I'm not talking about reading comprehension or pleasure. It's only hard if you try to say the value you give to a single parameter must "design to a specific aesthetic" of a display type, or to "design to a specific comprehension level" as a text type, much less design for a specific aesthetic as a text type, or the most obscure which is to design for a very particular comprehension in display type.

These things are beyond the scope of this, particularly when applied to web type. Because coming networked choices in font selection will be presenting uneducated users unfamiliar choices "we" already know answers to... taking the 'duh' out of some of some of graphic design, is what I'm asking.

But in the mean time, while you all were trying to read, I've done it.

Cheers!

Will Powers's picture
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Joined: 16 Jun 2005 - 10:32pm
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Charles:

Nope: I'm not giving you hard time. I had indeed never heard the term before reading your post. I did look at the wikipedia article moments after I posted the query here. But I wanted you or someone else from the trade also to respond as a check against that source.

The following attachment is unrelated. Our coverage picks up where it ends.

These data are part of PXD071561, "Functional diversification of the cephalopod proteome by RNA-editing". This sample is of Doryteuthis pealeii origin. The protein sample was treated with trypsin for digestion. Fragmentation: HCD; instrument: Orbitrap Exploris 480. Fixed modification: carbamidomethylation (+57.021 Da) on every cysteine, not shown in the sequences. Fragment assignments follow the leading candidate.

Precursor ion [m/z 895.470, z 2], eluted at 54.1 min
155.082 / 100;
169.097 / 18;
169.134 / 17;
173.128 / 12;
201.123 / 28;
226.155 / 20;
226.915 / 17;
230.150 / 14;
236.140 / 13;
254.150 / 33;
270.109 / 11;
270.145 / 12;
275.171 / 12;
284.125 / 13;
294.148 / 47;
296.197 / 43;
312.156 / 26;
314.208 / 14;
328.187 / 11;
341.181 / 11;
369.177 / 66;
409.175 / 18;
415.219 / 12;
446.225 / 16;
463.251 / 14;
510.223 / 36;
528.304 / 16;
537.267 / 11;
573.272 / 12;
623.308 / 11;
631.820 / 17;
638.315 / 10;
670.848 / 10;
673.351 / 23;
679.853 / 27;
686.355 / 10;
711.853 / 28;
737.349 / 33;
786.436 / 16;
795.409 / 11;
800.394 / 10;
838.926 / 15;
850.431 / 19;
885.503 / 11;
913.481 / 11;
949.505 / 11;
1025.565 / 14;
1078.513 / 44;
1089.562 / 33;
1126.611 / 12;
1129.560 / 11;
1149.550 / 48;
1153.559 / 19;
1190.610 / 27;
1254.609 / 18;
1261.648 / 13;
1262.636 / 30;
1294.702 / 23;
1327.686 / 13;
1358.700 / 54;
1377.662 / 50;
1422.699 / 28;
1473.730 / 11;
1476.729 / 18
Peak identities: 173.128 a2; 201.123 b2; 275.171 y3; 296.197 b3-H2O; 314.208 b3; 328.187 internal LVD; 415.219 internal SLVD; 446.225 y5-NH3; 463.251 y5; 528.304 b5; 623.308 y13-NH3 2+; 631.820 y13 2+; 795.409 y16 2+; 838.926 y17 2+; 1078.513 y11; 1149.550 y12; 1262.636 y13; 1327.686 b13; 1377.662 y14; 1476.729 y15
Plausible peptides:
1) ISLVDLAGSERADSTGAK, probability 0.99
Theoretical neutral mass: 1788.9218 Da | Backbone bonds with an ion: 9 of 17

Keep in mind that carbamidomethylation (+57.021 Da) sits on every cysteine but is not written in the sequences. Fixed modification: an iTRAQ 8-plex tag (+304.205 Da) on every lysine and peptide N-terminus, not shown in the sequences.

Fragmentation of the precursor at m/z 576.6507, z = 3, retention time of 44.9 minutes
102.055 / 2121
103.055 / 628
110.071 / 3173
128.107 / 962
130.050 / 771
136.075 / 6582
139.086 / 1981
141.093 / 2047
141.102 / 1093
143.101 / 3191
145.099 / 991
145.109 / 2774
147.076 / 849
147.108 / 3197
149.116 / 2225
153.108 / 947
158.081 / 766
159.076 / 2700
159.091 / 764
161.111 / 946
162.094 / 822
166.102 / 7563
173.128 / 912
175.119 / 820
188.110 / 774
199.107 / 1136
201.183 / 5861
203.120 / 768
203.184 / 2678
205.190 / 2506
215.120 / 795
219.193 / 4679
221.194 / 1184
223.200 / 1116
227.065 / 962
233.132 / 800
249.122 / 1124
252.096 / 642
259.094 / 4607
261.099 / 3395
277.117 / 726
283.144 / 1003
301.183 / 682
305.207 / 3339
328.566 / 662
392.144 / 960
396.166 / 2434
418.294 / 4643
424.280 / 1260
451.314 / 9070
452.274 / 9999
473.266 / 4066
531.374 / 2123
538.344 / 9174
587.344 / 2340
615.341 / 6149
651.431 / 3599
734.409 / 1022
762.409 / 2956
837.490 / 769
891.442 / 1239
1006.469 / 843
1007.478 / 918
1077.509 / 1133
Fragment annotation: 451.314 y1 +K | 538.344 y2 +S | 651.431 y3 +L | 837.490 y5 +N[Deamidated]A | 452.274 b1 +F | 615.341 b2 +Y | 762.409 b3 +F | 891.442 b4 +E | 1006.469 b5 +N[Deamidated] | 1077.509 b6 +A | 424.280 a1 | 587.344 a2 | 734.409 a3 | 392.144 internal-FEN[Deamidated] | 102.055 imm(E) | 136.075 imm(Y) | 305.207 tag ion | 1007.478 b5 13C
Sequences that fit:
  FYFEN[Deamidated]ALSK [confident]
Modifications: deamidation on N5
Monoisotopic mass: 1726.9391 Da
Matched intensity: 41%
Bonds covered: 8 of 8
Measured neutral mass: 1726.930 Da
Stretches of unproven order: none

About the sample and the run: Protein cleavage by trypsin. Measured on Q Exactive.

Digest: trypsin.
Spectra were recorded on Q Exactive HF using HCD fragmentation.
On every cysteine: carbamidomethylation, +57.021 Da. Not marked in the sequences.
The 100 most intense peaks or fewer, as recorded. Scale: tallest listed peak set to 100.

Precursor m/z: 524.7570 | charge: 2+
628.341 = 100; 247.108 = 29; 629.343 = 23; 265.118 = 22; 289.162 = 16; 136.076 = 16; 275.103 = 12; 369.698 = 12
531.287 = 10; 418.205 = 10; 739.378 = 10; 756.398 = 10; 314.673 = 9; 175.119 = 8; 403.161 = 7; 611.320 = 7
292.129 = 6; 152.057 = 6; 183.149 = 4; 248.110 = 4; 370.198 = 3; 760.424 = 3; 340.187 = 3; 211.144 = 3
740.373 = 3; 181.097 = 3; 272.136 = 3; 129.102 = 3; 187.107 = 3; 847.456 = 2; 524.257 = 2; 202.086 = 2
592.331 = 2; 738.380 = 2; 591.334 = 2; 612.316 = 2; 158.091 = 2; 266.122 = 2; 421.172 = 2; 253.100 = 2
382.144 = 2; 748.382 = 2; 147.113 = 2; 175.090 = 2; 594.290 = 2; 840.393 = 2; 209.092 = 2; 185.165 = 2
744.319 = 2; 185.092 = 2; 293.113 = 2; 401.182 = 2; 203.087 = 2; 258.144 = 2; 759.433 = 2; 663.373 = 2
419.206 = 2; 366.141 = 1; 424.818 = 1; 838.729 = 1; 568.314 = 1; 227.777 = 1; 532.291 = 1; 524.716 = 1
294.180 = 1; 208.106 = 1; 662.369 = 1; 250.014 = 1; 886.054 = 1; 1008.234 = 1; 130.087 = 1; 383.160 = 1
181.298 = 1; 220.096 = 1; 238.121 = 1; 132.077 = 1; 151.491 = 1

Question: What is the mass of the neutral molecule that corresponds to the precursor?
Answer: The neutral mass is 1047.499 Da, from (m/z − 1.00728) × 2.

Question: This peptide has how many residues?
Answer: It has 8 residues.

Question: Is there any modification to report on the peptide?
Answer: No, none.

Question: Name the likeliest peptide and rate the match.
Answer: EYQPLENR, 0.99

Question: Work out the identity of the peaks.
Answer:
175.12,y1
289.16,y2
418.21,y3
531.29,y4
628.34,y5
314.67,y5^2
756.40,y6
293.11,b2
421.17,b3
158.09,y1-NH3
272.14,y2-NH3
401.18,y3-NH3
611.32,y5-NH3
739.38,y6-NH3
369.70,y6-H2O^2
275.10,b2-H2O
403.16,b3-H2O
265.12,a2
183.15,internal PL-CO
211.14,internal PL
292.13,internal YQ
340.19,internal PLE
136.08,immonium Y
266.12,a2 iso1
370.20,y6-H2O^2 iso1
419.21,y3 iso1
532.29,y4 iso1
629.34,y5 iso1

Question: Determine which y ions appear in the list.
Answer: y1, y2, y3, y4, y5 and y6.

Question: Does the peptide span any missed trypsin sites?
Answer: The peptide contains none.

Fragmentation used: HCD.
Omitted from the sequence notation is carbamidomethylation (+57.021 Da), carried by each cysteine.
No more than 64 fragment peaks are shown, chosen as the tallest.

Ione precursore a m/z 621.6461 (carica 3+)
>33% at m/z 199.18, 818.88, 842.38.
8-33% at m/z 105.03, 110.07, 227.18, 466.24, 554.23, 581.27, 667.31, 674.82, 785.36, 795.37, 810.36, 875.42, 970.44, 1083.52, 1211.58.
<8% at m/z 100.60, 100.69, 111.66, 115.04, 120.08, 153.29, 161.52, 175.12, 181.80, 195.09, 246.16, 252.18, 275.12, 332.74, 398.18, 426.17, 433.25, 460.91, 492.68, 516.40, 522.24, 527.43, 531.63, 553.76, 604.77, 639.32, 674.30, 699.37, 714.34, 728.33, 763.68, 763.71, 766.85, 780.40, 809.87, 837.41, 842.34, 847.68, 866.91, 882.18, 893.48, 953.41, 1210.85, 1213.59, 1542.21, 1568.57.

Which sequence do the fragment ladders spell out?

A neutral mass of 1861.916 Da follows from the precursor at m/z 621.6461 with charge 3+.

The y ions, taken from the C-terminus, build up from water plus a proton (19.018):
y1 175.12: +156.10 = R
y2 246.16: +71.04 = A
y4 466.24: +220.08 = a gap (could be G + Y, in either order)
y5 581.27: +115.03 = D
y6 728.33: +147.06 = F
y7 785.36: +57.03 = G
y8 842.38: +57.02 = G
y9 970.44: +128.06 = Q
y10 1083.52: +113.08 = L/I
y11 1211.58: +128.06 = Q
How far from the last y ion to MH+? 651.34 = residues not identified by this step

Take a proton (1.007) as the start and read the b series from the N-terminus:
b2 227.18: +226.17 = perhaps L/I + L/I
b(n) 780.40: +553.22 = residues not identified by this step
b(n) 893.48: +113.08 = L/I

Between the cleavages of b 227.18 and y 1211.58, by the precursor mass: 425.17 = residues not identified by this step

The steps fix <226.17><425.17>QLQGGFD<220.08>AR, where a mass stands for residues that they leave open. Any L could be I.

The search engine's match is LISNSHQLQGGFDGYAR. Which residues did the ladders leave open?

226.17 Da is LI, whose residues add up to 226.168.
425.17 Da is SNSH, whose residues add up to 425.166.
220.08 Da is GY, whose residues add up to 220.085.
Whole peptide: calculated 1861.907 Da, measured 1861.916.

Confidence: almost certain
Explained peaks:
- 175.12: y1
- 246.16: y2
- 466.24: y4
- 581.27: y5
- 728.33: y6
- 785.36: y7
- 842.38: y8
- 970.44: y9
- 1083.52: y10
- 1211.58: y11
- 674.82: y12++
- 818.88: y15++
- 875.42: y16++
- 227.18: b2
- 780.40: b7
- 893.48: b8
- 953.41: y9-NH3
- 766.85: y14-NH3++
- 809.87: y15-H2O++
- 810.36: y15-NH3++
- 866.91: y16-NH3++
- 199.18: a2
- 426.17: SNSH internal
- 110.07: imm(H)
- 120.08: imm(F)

But now I now and thanks for expanding my vocabulary by another word. Even though it is one I'm not likely to use very often if ever.

powers

Will Powers's picture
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Nick:

http://www.youtube.com/watch?v=o1Z_hskvz1M

But it is nothing like being 18 in 1964 and hearing them at a dance in a hall in North Carolina. They were really on that night.

powers

jveetee's picture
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Joined: 20 Jul 2009 - 6:40am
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Rules of thumb are just that – averages or typicals based on common assumptions. Obviously, each font is going be read and comprehended in a unique way. The practiced eye of an experienced and properly trained designer is the only mechanism that should be used to define characters per line in actual practice. Common sense trumps statistical studies every time.

James Tocco
Designer, Detroit, Michigan USA

Will Powers's picture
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To what James Tocco wrote, I'd like to add this: